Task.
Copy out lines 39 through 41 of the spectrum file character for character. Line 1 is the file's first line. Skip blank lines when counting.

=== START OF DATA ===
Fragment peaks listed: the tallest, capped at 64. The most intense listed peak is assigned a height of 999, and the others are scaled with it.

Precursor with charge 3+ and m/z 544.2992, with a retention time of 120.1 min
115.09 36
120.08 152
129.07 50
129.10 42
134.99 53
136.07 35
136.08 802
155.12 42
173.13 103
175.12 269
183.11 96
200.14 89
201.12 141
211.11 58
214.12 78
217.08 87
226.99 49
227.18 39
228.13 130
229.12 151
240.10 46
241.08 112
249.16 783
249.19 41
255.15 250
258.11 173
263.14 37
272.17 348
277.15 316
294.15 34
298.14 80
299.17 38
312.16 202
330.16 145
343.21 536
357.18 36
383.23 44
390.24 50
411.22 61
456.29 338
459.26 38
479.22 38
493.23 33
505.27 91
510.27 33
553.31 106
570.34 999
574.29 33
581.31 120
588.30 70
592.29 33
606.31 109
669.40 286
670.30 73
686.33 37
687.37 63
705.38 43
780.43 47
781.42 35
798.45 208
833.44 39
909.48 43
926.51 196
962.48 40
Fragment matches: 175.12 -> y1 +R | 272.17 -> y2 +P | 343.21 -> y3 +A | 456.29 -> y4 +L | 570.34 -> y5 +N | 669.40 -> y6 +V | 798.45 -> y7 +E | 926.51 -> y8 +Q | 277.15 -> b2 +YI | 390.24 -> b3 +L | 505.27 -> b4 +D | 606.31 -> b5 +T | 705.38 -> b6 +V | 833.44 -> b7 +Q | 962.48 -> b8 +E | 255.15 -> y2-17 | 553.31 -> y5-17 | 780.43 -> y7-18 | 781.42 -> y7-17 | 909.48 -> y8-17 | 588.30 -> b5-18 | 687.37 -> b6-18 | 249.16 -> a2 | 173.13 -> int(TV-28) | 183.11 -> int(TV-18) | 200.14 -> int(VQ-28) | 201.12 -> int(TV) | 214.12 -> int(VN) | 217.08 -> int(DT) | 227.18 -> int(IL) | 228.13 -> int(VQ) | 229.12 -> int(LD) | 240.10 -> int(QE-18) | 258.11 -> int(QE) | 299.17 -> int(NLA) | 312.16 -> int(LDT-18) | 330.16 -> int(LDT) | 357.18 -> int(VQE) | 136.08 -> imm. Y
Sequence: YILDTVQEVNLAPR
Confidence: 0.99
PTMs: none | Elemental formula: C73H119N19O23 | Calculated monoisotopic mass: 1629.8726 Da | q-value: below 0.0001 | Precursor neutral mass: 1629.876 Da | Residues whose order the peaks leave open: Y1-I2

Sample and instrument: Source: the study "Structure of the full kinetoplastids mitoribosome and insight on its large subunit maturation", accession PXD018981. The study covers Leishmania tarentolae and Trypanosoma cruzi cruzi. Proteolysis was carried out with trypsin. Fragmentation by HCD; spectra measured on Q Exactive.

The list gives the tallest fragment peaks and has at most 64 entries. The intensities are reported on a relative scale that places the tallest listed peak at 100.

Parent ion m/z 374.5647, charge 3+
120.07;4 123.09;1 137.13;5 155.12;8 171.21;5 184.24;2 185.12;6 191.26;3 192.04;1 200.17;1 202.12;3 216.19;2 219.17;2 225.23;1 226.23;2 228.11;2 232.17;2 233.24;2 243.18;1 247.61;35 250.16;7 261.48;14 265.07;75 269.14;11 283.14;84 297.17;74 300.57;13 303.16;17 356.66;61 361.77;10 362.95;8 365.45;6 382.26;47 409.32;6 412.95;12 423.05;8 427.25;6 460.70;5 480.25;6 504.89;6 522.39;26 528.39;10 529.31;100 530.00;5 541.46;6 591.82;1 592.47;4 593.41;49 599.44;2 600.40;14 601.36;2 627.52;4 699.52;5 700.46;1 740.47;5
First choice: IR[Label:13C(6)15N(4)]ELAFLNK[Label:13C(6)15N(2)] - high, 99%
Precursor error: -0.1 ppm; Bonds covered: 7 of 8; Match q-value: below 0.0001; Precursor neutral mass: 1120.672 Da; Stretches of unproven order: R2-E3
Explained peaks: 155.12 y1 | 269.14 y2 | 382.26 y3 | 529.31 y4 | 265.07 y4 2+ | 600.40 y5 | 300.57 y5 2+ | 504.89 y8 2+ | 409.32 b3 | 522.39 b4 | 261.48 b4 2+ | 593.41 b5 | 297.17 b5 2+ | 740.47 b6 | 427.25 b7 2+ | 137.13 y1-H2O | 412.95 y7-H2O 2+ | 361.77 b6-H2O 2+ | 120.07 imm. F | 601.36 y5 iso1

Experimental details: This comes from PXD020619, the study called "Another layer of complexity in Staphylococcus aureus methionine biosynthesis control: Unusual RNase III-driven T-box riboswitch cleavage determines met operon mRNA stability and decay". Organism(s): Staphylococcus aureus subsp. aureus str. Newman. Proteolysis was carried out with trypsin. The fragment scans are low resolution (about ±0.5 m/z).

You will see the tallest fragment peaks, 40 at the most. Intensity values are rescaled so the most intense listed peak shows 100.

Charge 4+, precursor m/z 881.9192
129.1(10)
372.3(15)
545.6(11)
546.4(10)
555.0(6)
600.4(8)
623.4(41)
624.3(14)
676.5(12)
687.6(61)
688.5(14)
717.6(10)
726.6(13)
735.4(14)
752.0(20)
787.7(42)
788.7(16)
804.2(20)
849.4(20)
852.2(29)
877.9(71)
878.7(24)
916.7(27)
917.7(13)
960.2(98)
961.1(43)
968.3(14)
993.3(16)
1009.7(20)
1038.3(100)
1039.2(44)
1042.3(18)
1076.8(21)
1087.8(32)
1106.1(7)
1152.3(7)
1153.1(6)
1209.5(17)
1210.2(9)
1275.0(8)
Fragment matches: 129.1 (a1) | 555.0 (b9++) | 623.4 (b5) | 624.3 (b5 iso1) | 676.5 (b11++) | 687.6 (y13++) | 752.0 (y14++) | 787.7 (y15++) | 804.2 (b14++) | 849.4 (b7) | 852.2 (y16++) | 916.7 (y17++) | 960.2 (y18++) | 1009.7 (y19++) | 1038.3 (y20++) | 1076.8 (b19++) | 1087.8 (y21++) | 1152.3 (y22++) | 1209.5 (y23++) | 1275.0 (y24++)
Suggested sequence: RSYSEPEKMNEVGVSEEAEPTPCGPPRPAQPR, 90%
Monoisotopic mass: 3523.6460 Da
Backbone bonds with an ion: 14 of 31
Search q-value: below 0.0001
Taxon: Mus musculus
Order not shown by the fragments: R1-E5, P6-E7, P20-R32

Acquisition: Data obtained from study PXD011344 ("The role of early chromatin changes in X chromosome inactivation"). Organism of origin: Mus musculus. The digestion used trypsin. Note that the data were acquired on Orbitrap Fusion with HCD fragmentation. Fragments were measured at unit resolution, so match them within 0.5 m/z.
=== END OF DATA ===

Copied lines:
383.23 44
390.24 50
411.22 61